For a few reasons, Kellee and I have decided to break away from Top Ten Tuesday. Don’t worry—we aren’t done with lists! We’ve really enjoyed TTT, and we will miss it, but we are excited for a new Tuesday adventure that is much more aligned with our vision for this blog. We will rotate between individual and shared posts, but you can always guarantee that you will find something teaching-related, about education, about our students, or about books in reference to any of those things on Tuesdays.
“Teaching My Son to Read” (by Ricki)
While I think about classroom teaching every day, I also think a lot about teaching my older son how to read. There’s a lot of pressure to teach our kids to read before they enter kindergarten. I’ve heard it from my mom friends, and I’ve also heard it from random strangers in the grocery store. Everyone seems to have an opinion on when kids should learn to read.
A Child’s Love of Books
What do I value? I value my son’s love of books. I value the fact that today, during dinner, he asked me if I could read to him while he ate. I value that every night, he begs us to let him read just one more book. I value the mornings that I wake up to the sound of pages turning, and I click on the monitor to see him reading quietly in bed while he waits for everyone to wake up.
With this in mind, I have held myself back. I don’t want my son to dislike reading. I’d rather he learn to read after all of his peers if it means that he won’t lose his love of books. If there’s anything I’ve learned as a mom, it’s that I don’t know anything about parenting and am likely making the wrong choices most of the time. I am not sure if I should be doing more sooner or if I should wait for him to tell me that he wants to learn to read.
The Beginning Stages
As we’ve started to work on learning to read, I’ve tried to do several things purposefully. When he was young, we put Wheel of Fortune on the television in the background while he played. He learned all of his letters from this show. Thanks, Wheel of Fortune! When we were in the car or just playing, we sounded out letters. For example, “Look at the sky! What letter does ‘sky’ start with? What other words start with ‘s’?” This helped.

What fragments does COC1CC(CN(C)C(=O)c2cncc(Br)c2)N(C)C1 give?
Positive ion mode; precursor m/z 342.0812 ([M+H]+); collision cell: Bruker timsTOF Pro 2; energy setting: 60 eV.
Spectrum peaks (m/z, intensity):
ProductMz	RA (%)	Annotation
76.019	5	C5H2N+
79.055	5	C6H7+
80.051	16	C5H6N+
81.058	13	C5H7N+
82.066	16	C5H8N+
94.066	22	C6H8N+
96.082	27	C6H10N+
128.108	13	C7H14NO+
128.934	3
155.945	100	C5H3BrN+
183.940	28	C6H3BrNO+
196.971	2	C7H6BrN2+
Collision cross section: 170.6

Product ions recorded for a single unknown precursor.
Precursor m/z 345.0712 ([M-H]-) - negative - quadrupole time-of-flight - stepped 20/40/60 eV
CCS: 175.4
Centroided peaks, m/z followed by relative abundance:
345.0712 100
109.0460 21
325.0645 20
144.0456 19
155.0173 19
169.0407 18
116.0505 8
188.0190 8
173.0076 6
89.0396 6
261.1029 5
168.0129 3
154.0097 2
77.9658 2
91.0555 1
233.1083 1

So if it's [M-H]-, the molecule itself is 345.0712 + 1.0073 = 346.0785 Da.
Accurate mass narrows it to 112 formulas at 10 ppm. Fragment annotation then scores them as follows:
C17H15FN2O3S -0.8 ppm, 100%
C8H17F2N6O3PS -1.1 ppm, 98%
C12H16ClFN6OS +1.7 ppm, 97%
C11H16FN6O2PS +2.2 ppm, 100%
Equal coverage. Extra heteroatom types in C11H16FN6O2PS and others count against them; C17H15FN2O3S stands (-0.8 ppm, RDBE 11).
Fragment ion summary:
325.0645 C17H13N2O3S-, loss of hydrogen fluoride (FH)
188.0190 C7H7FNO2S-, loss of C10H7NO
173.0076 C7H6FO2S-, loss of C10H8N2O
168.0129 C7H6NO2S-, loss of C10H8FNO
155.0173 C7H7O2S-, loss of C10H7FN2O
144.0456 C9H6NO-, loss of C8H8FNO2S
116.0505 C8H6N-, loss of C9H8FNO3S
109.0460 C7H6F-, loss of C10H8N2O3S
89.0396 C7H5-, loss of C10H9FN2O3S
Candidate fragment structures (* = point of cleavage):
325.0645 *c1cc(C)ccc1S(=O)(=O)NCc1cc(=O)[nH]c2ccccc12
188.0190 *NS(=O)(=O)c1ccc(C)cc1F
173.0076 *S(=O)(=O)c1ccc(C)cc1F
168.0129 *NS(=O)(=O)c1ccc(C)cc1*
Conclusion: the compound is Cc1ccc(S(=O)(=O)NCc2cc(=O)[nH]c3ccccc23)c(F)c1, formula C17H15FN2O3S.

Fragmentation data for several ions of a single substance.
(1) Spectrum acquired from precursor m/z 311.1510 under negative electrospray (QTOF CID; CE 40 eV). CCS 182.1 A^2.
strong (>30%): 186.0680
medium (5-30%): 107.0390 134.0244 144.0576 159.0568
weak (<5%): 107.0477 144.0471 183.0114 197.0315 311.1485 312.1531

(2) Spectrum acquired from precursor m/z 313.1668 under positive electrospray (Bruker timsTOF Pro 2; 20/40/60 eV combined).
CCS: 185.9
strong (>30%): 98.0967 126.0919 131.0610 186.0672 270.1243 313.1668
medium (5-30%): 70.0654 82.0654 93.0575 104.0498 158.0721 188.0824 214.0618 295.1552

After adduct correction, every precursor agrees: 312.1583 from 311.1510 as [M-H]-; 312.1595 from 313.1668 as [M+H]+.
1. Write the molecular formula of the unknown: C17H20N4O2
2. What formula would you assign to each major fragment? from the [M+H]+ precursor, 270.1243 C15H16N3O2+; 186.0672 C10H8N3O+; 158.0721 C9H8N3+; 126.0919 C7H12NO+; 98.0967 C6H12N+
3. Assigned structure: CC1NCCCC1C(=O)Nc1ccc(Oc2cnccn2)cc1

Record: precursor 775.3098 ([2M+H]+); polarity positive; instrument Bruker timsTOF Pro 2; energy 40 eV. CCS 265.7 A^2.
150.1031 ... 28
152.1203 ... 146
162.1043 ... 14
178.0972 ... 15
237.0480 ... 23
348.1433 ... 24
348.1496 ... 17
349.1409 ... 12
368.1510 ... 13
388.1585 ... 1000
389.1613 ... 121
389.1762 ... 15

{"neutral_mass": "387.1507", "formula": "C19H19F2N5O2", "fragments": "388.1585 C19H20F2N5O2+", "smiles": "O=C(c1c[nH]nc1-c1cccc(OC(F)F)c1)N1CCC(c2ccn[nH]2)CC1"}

Phonics? Sight Words?
This felt natural, but the actual reading felt trickier. Kids like pictures, and they often prefer the adult to read to them because reading is hard. I also kept going back to my desire to maintain my son’s love of books. I don’t like teaching phonics very much, but then I wondered if I could truly teach my son to read using only sight words. I also began to wonder if we could find a happy medium between learning phonics and sight words.
My Son’s First Book
I came across the BOB Books. I was really, really hesitant to use them because they felt very phonics-y. Essentially, it’s a small square cardboard box that contains 16 or so very short books. Each book works on a different sound, and the picture matches the words exactly (allowing kids to use context clues). I overly prepped my son. To match my insecurities, I kept saying, “And if you don’t like the books, we won’t read them!” and “Let’s just see if we can practice reading. You are so smart!” Well, he loves them. Luckily, they are very short, so we can practice reading a little bit each day. He read an entire book with some support, and my heart was bursting with pride.
I don’t know what’s next. I don’t know if tomorrow my son will hate the BOB Books and we will have to put them away for good. Luckily, there are so many great books out there that help support reading (e.g. Hop on Pop by Dr. Seuss). I teach secondary school reading courses, so this is a new, untraveled path for me. Some of the strategies are similar, but most are quite different. I welcome your advice! What have you learned about teaching kids to read? What can this unabashedly inexperienced mom learn about teaching reading to a four-year-old? Parenting is a humbling experience, but I’ve learned so much about the beginning stages of literacy!